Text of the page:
In recent blogs, we’ve discussed how important it is to have a retirement fund. However, in this time of uncertainty, thanks to COVID can you justify putting money away for a distant future when the present is filled with anxiety?
With some careful planning, you may be able to reboot your spending enough to set aside at least some money towards a future that will come true.
Revamp Your Budget or Set One Up
We are going to assume you have a budget already. If you don’t, your first step is to count every penny you spend for at least two weeks.
Sit down with your current income and expenditures and see if any of your spendings can be cut. There may be a few dollars to set aside for retirement or you may find that you need to cut some expenses.
Revisit your budget at least once a month. On the positive side, you may discover places where you were frittering away money that could be used for retirement.
Our goal is to set aside 10-15% of your income. That may seem like an unattainable goal. Take a look at your spending and see if there is anywhere you can cut so that you can put more money towards your retirement.
Your first goal, however, should be an emergency account with at least $1000 in it. Then you can build toward your retirement.
Set Up An Emergency Fund
If you haven’t set up an emergency fund, you may want to pause everything and start a separate savings account just for emergencies. After all, emergencies do occur from time to time. You should work on building up to $1000 as quickly as possible and using that for emergency expenses instead of using your credit cards. After saving up $1000, work more slowly for three to six months of income.
Your credit card may seem very tempting but it can rapidly put you in a worse financial situation. It is very easy to pull out a credit card and make up for financial shortcomings in one single swipe. The problem is that with interest and fees, your credit card can easily spiral out of control.
Instead, try to make up shortcomings by selling items, cutting back on spending or try to make a little extra money from a side hustle.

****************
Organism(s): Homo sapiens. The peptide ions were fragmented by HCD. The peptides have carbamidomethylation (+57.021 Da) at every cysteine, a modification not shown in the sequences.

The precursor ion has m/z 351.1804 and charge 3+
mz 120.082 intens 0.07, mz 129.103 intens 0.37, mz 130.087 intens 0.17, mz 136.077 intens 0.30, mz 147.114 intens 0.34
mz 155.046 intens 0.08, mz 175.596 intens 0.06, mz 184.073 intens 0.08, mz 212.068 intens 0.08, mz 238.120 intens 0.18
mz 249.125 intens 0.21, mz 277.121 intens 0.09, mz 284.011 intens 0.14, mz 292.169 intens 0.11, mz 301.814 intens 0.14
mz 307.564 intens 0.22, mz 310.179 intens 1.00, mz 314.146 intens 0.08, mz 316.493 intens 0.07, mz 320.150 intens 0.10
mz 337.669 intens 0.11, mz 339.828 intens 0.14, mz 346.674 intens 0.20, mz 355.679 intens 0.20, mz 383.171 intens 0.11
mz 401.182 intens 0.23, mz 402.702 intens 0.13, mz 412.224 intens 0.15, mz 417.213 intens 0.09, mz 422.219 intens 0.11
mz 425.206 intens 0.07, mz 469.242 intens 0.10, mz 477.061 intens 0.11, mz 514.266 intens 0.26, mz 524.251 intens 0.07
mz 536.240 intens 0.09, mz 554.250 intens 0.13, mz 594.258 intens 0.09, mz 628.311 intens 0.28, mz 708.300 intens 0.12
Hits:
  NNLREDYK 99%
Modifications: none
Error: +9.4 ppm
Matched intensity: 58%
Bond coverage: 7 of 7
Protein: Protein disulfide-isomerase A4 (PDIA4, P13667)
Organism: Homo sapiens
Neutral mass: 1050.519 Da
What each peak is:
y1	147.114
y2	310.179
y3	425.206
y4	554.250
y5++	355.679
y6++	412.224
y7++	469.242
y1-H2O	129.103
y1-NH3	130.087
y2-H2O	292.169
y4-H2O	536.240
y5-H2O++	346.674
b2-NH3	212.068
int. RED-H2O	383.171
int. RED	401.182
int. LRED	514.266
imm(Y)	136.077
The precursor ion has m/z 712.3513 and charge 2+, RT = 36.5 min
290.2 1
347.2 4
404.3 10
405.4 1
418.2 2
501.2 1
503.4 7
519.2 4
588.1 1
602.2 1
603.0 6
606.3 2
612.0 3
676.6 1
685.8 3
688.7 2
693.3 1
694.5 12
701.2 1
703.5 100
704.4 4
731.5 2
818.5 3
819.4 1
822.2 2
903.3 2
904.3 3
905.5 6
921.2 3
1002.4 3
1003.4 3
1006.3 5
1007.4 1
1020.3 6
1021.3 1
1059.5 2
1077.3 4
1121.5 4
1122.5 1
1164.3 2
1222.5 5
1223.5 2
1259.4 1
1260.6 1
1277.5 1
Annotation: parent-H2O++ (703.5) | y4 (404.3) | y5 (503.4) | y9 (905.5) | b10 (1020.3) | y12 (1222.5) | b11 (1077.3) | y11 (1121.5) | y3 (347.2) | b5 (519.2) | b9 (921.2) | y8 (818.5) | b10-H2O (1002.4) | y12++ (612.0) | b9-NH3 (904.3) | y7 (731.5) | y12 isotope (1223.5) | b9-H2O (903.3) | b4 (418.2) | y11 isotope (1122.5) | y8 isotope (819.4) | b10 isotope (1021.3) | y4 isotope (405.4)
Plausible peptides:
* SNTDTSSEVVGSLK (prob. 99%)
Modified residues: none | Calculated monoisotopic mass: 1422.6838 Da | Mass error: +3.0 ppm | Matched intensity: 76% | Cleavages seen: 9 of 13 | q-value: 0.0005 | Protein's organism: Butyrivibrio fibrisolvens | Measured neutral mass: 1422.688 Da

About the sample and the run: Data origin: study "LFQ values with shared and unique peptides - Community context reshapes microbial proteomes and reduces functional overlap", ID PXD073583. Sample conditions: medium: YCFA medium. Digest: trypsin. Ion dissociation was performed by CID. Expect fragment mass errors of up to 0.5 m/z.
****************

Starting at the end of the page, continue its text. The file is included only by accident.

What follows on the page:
Set Up a Retirement Plan
If you haven’t set up a retirement plan, now is the time. You can decide when you want to retire and how much you need to save for retirement. Again, a good financial planner can help you set goals and work towards them.
Retirement plans include:
- 401(k) – these are set up by an employer. You may contribute some portion of your pre-tax paycheck and that amount may be matched by the employer up to 6%. The money is then tax deferred until your retirement. If an employer offers a 401(k) with a match, always try to take advantage of it.
- Individual Retirement Account (IRA) – these can be tax deductible but in general, the contribution and any gains are taxed.
- Roth IRA – Contributions going into Roths are taxed but growth is not taxed.
- Roth 401(k) – a combination of a Roth and a 401(k)
- Savings Incentive Match for Employees (SIMPLE) IRA – for small (less than 100 employees) businesses. Very similar to a 401(k).
- Simplified Employee Pension (SEP) IRA – for people who are self employed and with no employees.
As you can see, retirement plans are pretty complex, and having a knowledgeable guide can save you money and help you reach your goals.
Keep Up Automatic Investments
If you have automatic deposits into a retirement fund, continue doing that if at all possible. Not only does it keep money trickling into your retirement, but it helps keep the habit of saving alive.
That money sitting in your 401 or retirement account may seem very tempting. DON’T DO IT! First of all, the CARES Act covers specific people and you not qualify. There are also tax consequences for distributions, so speak with a certified financial planner before withdrawing any money.
Find a Financial Advisor
Getting professional guidance from a certified and knowledgeable advisor can be a huge step in getting your future in order. Your sister’s husband’s cousin’s best friend who dabbles in the stock market is probably not the best financial advisor. Instead, look for a certified financial planner who can guide and explain all your options.
Avoid Panic Sales of Investments
If you are invested in the stock market, you may feel like you are on a roller coaster. When the market is in free fall, you may feel like you need to sell before things crash. It is generally a good idea to hang on and ride or to talk with a certified financial planner to make certain that your investments are appropriate for your situation and plans.
Hold off on Retirement
While the stock market is volatile, you may want to hold off on retirement. You can still set aside funds but your retirement funds won’t take a hit from both the stock market and withdrawals. History suggests that the stock market will recover.
If retirement seems like an impossibility because you are so far in debt, you may need expert advice from the debt specialists at Pacific Debt. We can help understand all your options.